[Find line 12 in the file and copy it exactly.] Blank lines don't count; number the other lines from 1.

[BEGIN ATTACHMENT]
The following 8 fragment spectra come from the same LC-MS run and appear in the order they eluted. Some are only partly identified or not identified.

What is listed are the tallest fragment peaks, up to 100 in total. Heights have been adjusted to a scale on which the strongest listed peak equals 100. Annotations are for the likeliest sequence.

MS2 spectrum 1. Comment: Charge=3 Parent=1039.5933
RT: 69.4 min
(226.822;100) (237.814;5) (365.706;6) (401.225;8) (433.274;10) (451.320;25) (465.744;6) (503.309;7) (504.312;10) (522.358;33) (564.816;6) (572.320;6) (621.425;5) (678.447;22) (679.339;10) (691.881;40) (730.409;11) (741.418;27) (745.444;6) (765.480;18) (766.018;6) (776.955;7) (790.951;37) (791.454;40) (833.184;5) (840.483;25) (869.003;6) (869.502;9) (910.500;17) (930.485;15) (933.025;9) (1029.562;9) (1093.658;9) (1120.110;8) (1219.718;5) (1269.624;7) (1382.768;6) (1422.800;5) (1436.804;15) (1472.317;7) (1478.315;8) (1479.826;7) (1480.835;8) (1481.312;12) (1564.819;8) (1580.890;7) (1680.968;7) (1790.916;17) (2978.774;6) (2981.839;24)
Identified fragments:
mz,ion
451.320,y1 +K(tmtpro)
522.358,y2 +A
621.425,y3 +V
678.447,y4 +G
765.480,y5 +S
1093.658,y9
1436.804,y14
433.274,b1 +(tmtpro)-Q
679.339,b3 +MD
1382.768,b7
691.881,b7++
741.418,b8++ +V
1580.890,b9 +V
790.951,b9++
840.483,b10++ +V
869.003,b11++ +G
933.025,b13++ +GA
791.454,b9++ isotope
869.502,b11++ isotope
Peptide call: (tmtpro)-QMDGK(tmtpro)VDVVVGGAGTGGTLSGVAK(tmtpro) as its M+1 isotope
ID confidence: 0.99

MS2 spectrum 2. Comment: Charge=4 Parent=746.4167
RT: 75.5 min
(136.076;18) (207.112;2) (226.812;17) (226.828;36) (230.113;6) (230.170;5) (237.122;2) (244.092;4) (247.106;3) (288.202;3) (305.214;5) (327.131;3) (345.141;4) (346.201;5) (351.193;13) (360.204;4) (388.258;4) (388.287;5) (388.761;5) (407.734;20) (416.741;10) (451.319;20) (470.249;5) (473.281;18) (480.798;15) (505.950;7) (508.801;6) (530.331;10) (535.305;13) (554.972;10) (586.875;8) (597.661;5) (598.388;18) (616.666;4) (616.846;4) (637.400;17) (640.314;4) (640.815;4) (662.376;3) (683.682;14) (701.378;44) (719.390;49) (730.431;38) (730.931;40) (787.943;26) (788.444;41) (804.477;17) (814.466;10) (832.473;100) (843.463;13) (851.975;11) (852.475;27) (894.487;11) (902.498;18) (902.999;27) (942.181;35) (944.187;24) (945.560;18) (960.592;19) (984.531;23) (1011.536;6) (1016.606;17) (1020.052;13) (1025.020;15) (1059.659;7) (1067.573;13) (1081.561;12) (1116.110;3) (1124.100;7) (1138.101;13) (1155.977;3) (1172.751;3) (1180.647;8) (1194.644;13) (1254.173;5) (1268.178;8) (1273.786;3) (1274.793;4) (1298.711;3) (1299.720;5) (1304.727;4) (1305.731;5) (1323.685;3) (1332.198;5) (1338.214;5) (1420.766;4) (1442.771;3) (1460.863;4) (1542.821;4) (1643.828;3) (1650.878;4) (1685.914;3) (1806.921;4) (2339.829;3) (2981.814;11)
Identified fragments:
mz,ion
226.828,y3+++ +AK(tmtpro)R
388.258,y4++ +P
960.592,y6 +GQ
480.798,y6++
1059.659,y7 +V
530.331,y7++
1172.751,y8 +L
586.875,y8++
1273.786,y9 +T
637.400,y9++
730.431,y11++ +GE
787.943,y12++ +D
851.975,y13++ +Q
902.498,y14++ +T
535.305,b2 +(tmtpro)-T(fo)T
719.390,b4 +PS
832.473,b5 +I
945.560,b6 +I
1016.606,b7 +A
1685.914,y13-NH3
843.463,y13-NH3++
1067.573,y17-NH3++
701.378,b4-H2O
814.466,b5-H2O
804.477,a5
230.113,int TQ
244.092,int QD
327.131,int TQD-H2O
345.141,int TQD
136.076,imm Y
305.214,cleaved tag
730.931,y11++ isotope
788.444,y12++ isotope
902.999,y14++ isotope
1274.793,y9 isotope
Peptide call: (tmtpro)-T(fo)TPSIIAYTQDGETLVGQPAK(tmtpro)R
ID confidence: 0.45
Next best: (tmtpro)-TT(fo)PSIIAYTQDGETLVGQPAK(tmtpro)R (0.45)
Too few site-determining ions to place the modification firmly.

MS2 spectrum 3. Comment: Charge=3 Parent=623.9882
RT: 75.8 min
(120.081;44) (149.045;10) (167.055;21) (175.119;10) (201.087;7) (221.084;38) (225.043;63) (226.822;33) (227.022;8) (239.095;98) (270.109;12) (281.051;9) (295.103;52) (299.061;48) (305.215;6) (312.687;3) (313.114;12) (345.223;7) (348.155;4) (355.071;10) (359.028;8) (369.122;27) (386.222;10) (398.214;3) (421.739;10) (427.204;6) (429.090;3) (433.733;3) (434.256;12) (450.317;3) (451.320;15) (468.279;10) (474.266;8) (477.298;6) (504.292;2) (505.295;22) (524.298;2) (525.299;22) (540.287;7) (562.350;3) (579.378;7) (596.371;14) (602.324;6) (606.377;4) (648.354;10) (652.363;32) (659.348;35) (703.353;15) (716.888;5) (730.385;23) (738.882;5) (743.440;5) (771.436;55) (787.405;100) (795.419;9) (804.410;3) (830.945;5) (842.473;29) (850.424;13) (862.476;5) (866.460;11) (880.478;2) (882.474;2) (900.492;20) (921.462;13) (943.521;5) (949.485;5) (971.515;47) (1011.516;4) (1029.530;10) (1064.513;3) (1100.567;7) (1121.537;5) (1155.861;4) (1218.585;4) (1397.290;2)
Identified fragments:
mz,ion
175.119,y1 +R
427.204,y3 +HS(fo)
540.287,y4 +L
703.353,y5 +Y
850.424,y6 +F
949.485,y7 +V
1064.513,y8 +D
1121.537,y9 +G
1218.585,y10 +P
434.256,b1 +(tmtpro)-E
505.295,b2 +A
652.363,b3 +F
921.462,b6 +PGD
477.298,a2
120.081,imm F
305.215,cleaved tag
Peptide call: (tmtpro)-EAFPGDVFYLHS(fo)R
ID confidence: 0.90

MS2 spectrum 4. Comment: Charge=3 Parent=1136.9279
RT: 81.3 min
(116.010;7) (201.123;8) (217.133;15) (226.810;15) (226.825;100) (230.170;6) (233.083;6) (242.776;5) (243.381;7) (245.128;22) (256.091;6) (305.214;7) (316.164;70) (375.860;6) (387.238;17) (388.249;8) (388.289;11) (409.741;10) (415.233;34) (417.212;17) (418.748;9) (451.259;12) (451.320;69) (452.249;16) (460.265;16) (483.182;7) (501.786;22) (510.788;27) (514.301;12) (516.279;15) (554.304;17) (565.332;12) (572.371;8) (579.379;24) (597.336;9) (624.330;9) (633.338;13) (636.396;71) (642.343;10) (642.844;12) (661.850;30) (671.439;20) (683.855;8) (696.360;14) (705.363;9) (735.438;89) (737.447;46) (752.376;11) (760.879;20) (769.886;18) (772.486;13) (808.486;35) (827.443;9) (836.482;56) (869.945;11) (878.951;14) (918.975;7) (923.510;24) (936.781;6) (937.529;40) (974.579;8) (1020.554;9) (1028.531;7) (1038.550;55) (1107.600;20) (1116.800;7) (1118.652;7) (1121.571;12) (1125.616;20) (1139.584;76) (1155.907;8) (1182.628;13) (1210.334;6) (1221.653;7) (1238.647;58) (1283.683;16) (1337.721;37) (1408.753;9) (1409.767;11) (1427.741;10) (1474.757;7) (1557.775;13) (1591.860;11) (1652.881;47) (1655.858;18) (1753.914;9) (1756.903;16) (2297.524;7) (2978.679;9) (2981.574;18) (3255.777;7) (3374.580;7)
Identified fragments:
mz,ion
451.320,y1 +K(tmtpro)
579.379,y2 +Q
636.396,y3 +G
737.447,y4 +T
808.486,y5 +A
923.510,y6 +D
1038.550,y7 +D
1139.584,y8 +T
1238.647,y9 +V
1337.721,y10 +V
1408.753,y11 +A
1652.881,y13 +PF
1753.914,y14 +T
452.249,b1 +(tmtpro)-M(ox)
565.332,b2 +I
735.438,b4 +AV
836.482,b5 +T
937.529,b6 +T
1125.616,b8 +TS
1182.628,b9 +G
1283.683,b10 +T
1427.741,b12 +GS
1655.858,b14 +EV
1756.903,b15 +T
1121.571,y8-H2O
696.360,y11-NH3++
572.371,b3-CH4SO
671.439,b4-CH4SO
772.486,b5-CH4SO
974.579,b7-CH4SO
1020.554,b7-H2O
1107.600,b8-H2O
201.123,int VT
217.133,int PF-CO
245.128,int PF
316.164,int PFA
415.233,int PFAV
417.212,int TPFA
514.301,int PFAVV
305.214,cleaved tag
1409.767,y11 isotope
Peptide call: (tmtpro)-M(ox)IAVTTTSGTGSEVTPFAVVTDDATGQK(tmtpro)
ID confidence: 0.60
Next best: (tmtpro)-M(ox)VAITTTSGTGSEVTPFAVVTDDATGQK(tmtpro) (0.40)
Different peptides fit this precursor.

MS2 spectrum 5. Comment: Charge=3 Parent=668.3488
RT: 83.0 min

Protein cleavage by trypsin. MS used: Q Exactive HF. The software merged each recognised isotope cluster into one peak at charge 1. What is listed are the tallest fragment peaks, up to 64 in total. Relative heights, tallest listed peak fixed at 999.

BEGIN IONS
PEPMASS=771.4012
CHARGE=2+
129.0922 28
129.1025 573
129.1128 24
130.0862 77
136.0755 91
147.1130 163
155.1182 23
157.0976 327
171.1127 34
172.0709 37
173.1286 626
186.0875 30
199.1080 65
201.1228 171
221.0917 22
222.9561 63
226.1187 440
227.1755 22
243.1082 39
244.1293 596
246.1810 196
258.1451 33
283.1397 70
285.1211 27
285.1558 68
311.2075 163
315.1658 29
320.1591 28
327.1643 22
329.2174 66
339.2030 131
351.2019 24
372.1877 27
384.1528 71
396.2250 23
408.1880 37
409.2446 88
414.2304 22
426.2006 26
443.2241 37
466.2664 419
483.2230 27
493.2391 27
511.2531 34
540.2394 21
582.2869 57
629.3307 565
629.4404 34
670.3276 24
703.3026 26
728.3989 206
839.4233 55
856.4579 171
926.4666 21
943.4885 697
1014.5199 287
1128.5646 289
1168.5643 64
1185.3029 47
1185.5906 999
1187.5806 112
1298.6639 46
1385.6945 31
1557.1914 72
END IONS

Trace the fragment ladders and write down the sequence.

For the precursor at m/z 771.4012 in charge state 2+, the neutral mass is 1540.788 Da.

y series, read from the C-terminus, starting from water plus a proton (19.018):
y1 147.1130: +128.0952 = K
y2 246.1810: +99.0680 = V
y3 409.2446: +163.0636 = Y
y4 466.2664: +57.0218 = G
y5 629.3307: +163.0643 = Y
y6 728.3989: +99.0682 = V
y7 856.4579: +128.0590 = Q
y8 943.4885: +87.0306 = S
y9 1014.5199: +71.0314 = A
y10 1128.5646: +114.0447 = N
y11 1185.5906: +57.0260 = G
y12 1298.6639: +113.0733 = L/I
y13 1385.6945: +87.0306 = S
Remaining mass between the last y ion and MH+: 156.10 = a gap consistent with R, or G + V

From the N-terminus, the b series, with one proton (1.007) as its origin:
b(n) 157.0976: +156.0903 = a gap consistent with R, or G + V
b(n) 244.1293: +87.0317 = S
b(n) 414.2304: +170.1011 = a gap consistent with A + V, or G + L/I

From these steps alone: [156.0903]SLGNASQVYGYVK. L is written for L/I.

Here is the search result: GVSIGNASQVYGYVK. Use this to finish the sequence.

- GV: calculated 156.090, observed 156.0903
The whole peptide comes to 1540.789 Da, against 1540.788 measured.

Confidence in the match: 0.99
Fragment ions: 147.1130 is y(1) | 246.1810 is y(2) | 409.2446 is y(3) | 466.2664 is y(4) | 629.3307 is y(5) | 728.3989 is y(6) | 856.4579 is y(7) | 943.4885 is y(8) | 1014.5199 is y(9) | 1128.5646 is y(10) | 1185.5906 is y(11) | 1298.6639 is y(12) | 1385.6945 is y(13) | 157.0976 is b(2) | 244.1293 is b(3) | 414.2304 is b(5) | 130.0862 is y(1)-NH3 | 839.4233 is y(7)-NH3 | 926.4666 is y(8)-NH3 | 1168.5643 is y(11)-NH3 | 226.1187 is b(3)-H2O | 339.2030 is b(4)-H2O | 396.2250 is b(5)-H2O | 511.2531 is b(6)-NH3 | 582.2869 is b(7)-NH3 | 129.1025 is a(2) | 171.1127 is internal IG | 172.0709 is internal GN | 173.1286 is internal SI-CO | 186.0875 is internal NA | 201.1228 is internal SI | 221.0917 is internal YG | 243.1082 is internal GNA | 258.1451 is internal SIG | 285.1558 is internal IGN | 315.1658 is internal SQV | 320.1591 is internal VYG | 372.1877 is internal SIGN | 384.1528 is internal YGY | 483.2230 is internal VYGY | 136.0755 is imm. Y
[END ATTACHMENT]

765.480,y5 +S